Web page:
Once nematodes are identified as being a problem, how are they managed? Unfortunately, nematicide options for sports turf are limited at present. However, in the states of Florida, Georgia, South Carolina, North Carolina, Alabama, Mississippi, Louisiana, and Texas Curfew soil fumigant is an option. The active ingredient in Curfew is 1,3-dichloropropene or 1,3-D. 1,3-D is one of the most effective nematicides and has been used for nematode control on agricultural commodities for many years. It has been only recently that 1,3-D has been used for nematode control on established turf. Our research has found Curfew to be very effective against nematodes in soil, and certain turf insect pests as well. Research has shown that Curfew application to nematode-infested turf can improve drought tolerance and fertilizer use and consistently increase rooting and turf quality.
Being a fumigant, Curfew works very different from most other turfgrass pesticides. It may only be applied by custom application by a Dow Agrosciences-approved custom applicator. The nematicide is injected 5 to 6 inches deep in the soil by slit injection using specialized equipment. It is in a liquid state when it is injected, but then disperses through the soil as a gas. In Florida Curfew use on athletic fields has been increasing and it has been applied to fields used by professional and big-name college athletic programs, school ball fields, equestrian facilities, and municipal recreational facilities. Acre minimums apply so contact your Dow representative to discuss the practicality of an application.
There are number of other products being used for nematode control on turf. These include several botanical nematicides, microbial products and inoculants, and beneficial nematodes. While some of these might help in certain situations, most have either shown minimal, inconsistent, or no efficacy in research trials.
Last October highly touted University of Georgia running back Knowshon Moreno met the Florida Gators’ linebacker Brandon Spikes, at that moment he also became very intimate with the playing surface of Jacksonville Municipal Stadium. This illustrates that there is a lot of opportunity for humans to be exposed to pesticides on sports fields. Additionally, many sports fields are used by children, the least tolerant of pesticide exposure. For use on athletic fields a nematicide needs to be both effective and safe for the humans and animals that will be coming in contact with the turf.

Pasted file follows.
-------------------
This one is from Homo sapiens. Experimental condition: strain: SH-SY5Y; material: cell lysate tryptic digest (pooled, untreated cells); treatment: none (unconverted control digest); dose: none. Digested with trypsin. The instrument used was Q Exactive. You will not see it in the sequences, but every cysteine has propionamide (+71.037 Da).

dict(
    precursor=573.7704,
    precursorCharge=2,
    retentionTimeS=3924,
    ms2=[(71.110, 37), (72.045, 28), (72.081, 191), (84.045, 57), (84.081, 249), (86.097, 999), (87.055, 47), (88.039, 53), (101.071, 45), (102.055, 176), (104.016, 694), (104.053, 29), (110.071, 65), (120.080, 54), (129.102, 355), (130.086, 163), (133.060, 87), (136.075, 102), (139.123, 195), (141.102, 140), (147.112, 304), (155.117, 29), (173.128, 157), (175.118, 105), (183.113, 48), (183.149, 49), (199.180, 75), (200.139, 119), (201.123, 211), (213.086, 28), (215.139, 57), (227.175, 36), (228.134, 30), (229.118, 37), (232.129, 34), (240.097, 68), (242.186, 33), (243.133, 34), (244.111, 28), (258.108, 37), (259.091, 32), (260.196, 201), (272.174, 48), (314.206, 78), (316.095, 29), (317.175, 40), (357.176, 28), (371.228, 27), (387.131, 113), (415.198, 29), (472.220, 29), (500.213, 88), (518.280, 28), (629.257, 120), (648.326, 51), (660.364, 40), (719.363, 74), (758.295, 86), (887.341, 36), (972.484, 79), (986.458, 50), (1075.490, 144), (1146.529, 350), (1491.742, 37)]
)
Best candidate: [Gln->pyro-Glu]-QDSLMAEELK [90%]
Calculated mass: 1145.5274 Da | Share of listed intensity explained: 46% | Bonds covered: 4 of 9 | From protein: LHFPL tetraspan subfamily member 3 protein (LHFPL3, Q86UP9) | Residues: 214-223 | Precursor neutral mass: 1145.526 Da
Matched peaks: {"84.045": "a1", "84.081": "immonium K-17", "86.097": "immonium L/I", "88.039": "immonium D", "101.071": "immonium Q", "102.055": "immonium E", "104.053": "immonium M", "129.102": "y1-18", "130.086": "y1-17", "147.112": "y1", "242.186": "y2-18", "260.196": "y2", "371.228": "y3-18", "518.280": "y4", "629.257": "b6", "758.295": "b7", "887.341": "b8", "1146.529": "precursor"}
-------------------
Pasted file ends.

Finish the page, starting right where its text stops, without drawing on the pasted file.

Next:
Recently our research has identified several new strategies that are looking very promising on turf in the field. We are looking for strategies that are consistently effective and reasonably safe. These include new reduced-risk synthetic nematicides, analogues of essential amino acids, and biopesticides. Based on our work with these I am hopeful that we will have several effective and safe nematode management options to use on sports turf in the next one to three years.
The use of nematode resistant or tolerant grasses should reduce the need for nematicides and be a foundation for nematode management. However, the relative susceptibility of turf cultivars to different nematode species is largely unknown. Also, there have been no major efforts to breed turfgrasses with improved nematode response. At the University of Florida we are studying the susceptibility of available bermudagrass and seashore paspalum cultivars to sting nematode. We have completed our first year of research and found some cultivars that were much less damaged by sting nematode than others. In the next couple of years we should be able to recommend grasses with fewer nematode. We also are screening bermudagrass and zoysiagrass germplasm in an attempt to breed future cultivars that have enhanced nematode response.
Plant-parasitic nematodes are important pests of sports turf, particularly bermudagrass in the southeast. Management of these nematodes can reduce water and fertilizer costs, use of herbicides, and the potential for player injuries. While currently there are few effective nematode management strategies, help is on the way. This help will include a combination of nematicides, biopesticides, and improved turf cultivars.
Dr. William T. Crow is associate professor of nematology and director of the University of Florida Nematode Assay Lab.